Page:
The largest single change in government spending in the Pre-election Update is an increase in the expected costs of benefits. Compared with the Budget Update, benefit expenses are around $500 million per annum higher, reflecting both an increase in numbers of beneficiaries as a result of the slowing economy, and the impact of higher inflation on the costs of indexing benefits.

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As a result of the various factors set out above, the government’s debt outlook deteriorates. This leads to higher debt servicing costs, which are forecast to be around $500 million per annum higher

See: IBID

Treasury continued – in considerable detail – to outline the gloomy prospects  for New Zealand’s fiscal and economic short-term and medium-term outlooks (see:  Fiscal Outlook),

In Risks and Scenarios, Treasury wrote,

Since the Budget Update, global developments have been more in line with the alternative scenario than the Budget forecast and global financial and economic conditions have worsened significantly. On the domestic front, finance companies have continued to face reduced debenture funding and more finance companies went into receivership or moratorium in the past three months. The speed and magnitude of the slowing in domestic demand has been more abrupt and greater than forecast in the Budget Update.

Reflecting these recent international and domestic developments, we have made significant downward revisions to our growth forecasts in this Update. However, the financial turmoil has intensified since the finalisation of our economic forecasts. As a result, we have seen the downside risks to our growth forecasts increase markedly, particularly in the years to March 2010 and 2011.

See: 2008 PREFU – Risks and Scenarios

Unlike his “lack of knowledge” over the GCSB monitoring of Kim Dotcom, or the Police report on John Banks, John Key cannot feign ignorance over the 2008 PREFU report,

John Key has defended his party’s planned program of tax cuts, after Treasury numbers released today showed the economic outlook has deteriorated badly since the May budget. The numbers have seen Treasury reducing its revenue forecasts and increasing its predictions of costs such as benefits. Cash deficits – the bottom line after all infrastructure funding and payments to the New Zealand Superannuation Fund are made – is predicted to blow out from around $3 billion a year to around $6 billion a year.”

See: Key – $30b deficit won’t stop Nats tax cuts

Especially when Bill English admitted his knowledge of the PREFU,

The figures outlined in the Prefu are a bit worse than we expected, and we are currently digesting them. However, National is not content to run a decade of deficits.”

See: IBID

In an example of black-humoured irony, English went on to say,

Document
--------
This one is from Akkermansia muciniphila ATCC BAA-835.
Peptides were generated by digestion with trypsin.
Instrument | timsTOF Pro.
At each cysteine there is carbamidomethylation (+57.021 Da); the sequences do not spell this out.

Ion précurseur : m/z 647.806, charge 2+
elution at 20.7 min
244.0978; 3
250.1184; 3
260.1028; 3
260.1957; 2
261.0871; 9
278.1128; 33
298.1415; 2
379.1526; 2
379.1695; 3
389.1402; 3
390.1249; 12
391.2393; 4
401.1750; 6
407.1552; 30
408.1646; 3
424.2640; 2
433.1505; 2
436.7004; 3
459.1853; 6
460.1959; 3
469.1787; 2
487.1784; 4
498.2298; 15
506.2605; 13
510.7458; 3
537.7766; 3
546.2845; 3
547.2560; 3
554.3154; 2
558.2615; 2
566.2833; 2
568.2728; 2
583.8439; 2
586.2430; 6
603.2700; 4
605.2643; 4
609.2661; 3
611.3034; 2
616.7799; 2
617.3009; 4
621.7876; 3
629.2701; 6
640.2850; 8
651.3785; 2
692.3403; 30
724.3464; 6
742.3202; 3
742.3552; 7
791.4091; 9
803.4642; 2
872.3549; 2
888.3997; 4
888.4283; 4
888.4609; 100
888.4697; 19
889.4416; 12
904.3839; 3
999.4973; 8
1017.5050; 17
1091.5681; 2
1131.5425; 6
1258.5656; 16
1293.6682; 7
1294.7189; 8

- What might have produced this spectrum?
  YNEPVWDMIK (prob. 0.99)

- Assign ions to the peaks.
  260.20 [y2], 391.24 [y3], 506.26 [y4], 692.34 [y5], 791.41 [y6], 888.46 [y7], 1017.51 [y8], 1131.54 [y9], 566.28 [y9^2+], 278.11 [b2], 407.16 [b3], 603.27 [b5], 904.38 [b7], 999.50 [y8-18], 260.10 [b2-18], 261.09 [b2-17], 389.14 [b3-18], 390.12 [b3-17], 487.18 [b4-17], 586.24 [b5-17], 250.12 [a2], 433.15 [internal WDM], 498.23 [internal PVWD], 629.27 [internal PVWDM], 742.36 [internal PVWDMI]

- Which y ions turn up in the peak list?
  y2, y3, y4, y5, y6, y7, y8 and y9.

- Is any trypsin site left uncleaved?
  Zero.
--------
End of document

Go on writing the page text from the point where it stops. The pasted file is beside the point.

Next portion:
New Zealand can no longer afford Michael Cullen and Labour’s big-spending low-growth policies.”

See: IBID

But evidently New Zealand could afford National’s  “ big-tax-cutting low-growth policies“?

On 6 October 2008, Key reacted to the PREFU (proving he had full knowledge of it’s contents, and made this astounding comment when questioned about National’s planned tax cuts, at 0:40,

“REPORTER: What is your growth programme, does it include tax cuts?.”

“JOHN KEY: It certainly does include tax cuts. We have a programme of tax cuts.”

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Key reacts to 2008 PREFU figures

See: Key reacts to [2008] PREFU figures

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Key’s comments following 0:40 seem equally bizarre, and at 2:28 admits that “… we can’t deliver anything other than, ‘yknow,   a legacy of deficits for New Zealand…” – and still continues to warble on about cutting taxes, including trying to justify “debt for future growth“.

The consequences were a $2 billion hole in government tax revenue (see:  Outlook slashes tax-take by $8b;   Govt’s 2010 tax cuts ‘costing $2 billion and counting’); budget deficits (see:  Budget deficit $1.3b worse);   increased borrowings (see:  Govt borrowing $380m a week); cuts to the State sector in terms of services and jobs (see:  Early childhood education subsidies cut; 10 August: Unhealthy Health Cuts, 2500 jobs cut, but only $20m saved); and surreptitious increases in government charges and taxation elsewhere (see:  Petrol price rises to balance books; Student loan repayments hiked, allowances restrictedPrescription charges on the rise); and asset sales  (see: Govt says asset sales will cut debt).

The point of this blogpost is simple.

It’s not to look back, at the past…

… it is to look forward to the future.

When National makes Big Promises, be wary of the nature of said promises, and the underlying , invisible “hooks” contained within them.

Quite simply when the Nats offer you a “tax cut”, the first question that should pop into your head is not, “Oh goody, I wonder how much I’ll get!”

The first thought should instead be, “Uh oh, I wonder how much that’s going to cost me!”.

Because as sure as evolution made little green apples and the sun will rise tomorrow, the Nats care very little about your pay packet.

They care only about “rewarding hard work” [translation: more income for the rich] and “making the veconomy more competitive”  [translation:  implementing their neo-liberal agenda for their ideological crusade to turn this country into a Market-driven economy, away from an egalitarian society].

In the process, if they have to turn our country into a slow-rolling, economic train-wreck, then so be it.

They can always blame someone else,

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Key blames Labour for his Govt's wage gap failings

See video: Key blames Labour for his Govt’s wage gap failings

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Key even blames Labour for the  global recession !? (see @ 0:48)